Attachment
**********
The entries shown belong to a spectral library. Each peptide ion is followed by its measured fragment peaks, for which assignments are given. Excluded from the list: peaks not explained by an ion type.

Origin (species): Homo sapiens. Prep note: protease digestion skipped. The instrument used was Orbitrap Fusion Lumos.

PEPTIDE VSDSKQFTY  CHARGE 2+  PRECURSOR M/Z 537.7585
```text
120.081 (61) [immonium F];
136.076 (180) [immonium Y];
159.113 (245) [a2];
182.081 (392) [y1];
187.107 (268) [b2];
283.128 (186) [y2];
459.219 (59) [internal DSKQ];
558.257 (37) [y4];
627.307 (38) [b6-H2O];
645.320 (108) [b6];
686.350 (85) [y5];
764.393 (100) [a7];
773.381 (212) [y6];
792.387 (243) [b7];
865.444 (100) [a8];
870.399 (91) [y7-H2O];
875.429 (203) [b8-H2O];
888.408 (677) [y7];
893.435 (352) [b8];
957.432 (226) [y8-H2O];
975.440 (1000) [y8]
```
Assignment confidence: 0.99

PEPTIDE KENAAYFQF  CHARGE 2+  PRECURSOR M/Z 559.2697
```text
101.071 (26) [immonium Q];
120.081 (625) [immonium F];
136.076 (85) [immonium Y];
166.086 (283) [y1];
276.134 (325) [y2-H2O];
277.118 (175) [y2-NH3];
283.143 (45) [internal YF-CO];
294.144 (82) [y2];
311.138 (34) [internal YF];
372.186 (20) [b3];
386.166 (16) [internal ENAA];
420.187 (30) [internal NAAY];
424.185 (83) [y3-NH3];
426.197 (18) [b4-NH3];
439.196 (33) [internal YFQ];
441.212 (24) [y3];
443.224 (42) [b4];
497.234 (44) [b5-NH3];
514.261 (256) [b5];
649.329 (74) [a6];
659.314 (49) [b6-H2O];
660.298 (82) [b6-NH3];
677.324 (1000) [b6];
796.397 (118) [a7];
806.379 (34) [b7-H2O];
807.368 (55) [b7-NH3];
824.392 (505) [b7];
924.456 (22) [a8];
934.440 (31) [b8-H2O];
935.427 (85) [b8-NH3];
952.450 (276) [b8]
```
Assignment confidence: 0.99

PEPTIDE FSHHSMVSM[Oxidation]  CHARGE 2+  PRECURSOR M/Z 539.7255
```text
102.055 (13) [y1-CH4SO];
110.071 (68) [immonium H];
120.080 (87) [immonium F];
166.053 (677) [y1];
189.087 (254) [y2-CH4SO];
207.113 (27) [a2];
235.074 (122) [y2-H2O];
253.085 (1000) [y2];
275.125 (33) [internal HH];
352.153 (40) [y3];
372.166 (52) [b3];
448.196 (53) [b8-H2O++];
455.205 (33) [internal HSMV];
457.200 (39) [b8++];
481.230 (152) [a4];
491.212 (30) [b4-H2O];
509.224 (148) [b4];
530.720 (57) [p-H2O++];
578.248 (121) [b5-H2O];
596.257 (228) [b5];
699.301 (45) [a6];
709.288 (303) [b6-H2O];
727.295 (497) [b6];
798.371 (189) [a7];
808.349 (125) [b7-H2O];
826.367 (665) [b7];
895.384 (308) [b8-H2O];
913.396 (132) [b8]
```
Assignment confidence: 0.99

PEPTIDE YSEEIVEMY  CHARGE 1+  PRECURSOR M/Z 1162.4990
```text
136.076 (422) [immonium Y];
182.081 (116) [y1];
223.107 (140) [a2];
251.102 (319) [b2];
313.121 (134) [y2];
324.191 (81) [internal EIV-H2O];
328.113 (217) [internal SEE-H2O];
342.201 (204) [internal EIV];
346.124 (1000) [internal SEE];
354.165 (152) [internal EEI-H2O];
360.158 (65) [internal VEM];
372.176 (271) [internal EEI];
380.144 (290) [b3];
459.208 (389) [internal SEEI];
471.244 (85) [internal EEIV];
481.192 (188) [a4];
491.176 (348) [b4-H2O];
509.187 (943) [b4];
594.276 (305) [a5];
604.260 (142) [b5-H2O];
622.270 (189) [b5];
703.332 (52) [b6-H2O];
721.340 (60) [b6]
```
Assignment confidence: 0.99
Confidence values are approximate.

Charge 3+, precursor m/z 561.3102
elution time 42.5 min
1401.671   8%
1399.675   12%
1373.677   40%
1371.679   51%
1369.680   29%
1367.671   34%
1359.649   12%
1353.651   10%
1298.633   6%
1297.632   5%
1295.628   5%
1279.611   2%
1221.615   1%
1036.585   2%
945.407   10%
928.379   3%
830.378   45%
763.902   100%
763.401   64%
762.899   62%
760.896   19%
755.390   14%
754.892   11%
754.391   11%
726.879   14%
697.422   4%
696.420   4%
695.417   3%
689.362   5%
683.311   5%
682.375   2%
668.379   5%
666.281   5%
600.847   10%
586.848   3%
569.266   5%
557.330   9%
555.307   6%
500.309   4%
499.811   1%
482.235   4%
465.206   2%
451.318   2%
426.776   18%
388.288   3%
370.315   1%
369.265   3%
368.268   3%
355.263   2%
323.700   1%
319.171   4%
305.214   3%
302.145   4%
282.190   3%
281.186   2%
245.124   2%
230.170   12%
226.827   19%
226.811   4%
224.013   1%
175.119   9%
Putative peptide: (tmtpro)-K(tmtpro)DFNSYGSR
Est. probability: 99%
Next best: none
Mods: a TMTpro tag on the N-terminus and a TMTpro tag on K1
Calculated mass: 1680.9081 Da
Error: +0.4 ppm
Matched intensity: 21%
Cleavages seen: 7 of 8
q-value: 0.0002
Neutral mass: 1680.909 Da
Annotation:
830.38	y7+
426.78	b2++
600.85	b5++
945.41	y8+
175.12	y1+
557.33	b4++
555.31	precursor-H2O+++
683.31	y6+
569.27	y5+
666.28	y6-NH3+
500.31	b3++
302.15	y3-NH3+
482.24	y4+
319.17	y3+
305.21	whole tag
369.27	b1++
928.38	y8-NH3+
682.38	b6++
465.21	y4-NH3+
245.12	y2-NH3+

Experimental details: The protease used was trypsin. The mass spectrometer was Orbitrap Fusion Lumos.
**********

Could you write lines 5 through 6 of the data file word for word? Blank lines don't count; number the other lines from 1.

120.081 (61) [immonium F];
136.076 (180) [immonium Y];